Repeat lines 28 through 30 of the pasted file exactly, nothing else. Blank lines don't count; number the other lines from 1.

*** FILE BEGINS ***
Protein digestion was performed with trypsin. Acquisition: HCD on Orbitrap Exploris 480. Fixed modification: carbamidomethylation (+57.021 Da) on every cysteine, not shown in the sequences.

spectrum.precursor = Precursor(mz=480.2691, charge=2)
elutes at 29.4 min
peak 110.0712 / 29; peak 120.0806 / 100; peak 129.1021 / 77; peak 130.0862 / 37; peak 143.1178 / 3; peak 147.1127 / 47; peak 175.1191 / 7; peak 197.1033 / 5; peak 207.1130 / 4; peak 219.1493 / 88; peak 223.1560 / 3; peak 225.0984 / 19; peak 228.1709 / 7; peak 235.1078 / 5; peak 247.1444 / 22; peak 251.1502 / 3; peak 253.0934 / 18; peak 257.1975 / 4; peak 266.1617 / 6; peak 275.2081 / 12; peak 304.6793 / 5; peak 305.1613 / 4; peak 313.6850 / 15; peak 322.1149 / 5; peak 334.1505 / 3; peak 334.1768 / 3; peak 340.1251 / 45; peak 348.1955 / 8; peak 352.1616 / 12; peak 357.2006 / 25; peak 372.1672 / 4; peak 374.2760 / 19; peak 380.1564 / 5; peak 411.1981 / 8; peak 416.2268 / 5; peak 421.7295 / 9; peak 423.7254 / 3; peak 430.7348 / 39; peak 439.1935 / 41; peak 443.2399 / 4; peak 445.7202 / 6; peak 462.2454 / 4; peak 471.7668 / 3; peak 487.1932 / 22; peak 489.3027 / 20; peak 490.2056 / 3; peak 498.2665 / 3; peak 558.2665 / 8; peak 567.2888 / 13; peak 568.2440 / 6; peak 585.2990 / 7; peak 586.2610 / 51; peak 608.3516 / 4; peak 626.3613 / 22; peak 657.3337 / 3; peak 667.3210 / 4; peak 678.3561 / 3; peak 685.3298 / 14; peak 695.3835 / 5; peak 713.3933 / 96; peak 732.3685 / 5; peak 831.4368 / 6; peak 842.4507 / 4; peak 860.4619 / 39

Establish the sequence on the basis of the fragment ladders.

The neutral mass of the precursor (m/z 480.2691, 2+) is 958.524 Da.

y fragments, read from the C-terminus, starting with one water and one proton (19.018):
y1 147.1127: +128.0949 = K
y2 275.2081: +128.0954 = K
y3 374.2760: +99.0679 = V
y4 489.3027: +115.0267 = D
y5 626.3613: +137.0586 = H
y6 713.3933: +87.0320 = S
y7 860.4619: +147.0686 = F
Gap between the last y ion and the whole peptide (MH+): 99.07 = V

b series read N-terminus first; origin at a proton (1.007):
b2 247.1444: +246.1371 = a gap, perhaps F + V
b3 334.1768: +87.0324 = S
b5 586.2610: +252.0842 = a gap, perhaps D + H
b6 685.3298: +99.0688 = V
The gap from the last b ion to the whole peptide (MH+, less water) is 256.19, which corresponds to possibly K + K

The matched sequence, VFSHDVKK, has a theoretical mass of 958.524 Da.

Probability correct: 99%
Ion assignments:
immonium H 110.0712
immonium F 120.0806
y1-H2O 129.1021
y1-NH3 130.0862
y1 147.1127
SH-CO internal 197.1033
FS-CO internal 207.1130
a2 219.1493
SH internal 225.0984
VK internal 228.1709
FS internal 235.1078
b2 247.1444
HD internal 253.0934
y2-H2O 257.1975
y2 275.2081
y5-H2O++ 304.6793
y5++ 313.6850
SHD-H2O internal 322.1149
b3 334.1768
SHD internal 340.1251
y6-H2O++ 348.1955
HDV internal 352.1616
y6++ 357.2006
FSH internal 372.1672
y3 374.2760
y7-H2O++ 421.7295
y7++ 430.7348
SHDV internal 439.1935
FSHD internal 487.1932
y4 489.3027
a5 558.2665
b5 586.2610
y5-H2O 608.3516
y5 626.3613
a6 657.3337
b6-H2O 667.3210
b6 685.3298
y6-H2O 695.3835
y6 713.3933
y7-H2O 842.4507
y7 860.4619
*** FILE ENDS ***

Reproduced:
y1-NH3 130.0862
y1 147.1127
SH-CO internal 197.1033